Infinite Beings

Infinite Beings


HD Video

06:31 minutes
Edition of 5 + 1 Artist Proofs

︎ Summary

George Morl has a varied and often synergetic body of work. Most recently they have worked with performance and video to produce and compose works that question the power dynamics of queer spaces both physically and virtually.

Infinite Beings (Autistic Trans Matrix) is Morl’s first short film, which is a narrated video that traces Morl’s trans relatives erased story, whilst reflecting upon their own gender identity as a disabled person. Following the principle of ternary logic programmes and sci-fi literature from Cornwall, which centres multitudes of dialogues which merge at the finale, which Morl recounts as central to their artistic practice discource regarding neurodivergent approaches, this work oscillates between both poetical, conceptual, and narrative dialogues. 

Morl uses the landscape of both Essex and East Anglia to locate and trace the emergence of the ‘Network’, from scientific and physical concepts to present online modes and platforms, which now act as the main space for queer visibility. This evolution is depicted in the video, evidencing Anglo Saxon burial culture, construction of Norman castles to defend nobles, discovery of ‘electricity’ in Colchester, the use and evolvement of medical language in Norwich, migrations of refugees in the sci-fi book ‘War of the Worlds’ in Foulness, credit cards in Southend, construction of the New York Stock Exchange back up in the Basildon Data Centre, and queer telephone support exchanges in Colchester, whilst considering how these ‘networks’ have established in 21st social digital culture as a polarised platform for intersectional queer voices.

George Morl

In stark contrast these are mirrored by explorations in the way transgender and or autistics utilise contemporary virtual worlds and networks to express their identity, or connect with each other, through video games, or even social media accounts, often because the power dynamics and the structures of queer spaces, or the modes queer people connect and meet, language barriers, often isolate intersectional voices due to the prejudices that may exist against transgender and disabled people from within the wider queer community.

What is interesting about this work is that Morl sourced and conversed with autistics and transgender individuals through the internet, having dialogues with those from across the world, some from Autistic Provision Centres in the UK. Transcribing these written conversations, Morl wrote a script that was inspired by these words, which seeks to become a visual archive, a form of activism, a new queer conscience, one that hopes to centre all disabled and queer voices. This collective of autistic and trans voices becomes the Autistic Trans Matrix (ATM).

Using the burial concept of Anglo Saxon culture found within Prittlewell, Southend-on-Sea; this historic site included blue glass beakers, gold crosses, and orange glass beaded necklaces, Morl sees this as an early example in the way society used colours and objects to declare status. This burial is as such an archive, in the same way a queer person may now use rainbow emojis or coloured flags to communicate information about their sexual and gender identity to audiences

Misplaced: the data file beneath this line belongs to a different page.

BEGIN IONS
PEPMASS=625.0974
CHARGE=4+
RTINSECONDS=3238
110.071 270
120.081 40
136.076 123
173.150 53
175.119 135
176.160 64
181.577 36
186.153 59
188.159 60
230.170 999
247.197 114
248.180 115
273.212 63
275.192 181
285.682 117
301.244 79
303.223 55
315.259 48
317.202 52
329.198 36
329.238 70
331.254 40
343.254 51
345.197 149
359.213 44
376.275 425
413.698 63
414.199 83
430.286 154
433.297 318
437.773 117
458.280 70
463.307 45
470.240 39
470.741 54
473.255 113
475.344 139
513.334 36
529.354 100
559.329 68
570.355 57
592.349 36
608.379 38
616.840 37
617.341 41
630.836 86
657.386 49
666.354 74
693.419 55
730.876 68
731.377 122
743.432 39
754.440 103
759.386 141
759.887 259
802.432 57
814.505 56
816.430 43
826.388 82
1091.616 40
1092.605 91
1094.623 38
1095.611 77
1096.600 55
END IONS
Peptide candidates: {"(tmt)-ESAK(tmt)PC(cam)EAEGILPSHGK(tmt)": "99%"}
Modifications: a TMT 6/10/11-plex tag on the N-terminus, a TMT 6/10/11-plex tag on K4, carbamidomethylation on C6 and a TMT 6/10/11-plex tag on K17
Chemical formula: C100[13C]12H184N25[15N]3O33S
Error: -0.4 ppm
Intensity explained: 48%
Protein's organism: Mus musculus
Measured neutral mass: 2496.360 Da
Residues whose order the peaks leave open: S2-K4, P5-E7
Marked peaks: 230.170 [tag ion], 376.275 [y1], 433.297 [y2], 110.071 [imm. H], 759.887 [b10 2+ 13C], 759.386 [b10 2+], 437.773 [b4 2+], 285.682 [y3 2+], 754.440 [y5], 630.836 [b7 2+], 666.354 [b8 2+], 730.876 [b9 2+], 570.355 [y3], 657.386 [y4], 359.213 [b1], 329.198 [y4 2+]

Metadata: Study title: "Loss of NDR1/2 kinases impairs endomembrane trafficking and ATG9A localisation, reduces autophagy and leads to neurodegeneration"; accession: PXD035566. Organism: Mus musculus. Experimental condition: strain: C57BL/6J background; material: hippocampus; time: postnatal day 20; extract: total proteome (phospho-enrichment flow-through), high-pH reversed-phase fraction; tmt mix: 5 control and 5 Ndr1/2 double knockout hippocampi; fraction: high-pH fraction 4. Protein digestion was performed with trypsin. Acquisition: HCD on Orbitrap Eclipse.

Throughout the video we navigate images and documents of digital seascapes, landscapes, buildings, technological apparatuses, microscopic imagery, vigils, tributes, human limbs, animals, plants, fluids, as well as archived images from Morl’s personal family records, which become metaphors or vehicles for the subsequent narration. Each image is either rendered through microscopic tools or is coded to match colours that are used within dating app logos, autistic and neurodivergent charities, as well as transgender and genderfluid flags.

These images are overlayed with a range of alternating audios from the video opening with breathing sounds recorded using scientific apparatuses, to poems about intimacy recited from smartphone voice notes. Spoken in various compositions, from notes, lists, sometimes incoherent, or fragmented speech, these echo the fluctuating dialogues that can be expressed by people with neurological conditions. The resulting dialogue is one of profound desire for connection, whilst also recognising that as individuals we do communicate, and are affectionate and sexual beings, in as much as wider queer culture erases this out of lack of true visibility and societel bias.

The central narrative follows Morl maturing from childhood to adolescence, whilst presently retelling the evolution of the network in history and critiquing queer spaces. Between these are interjections exploring their own genderfluidity transition story, whilst also tracing the history through a pilgramage and archiving a tribute to Morl’s relative Suzie Morl a disabled transgender woman who is memorialised on the world’s first Transgender Memorial in Salford, as well as making visual and audial references to feminist approaches in autistic psychiatry through the recognition of it as a ‘spectrum’. The video in its entirety and composition is a continiuum spectral display of variance and voice.

Though different, the saturated and at times static colours in the video make homage to Derek Jarman’s film ‘Blue’ which explored his growing awareness around HIV, using the colour theory of Blue in art history as a metaphor for a range of human emotions and the experience of pain.

Ultimately this is a form of futurism that considers humanity in the presence. The Autistic Trans Matrix (ATM) is a work that educates at once both the past and present.

Directed, script, sound by George Morl

(Header Image: Screenshot Still)

︎ Assosiated Awards

TOW Residency, 2020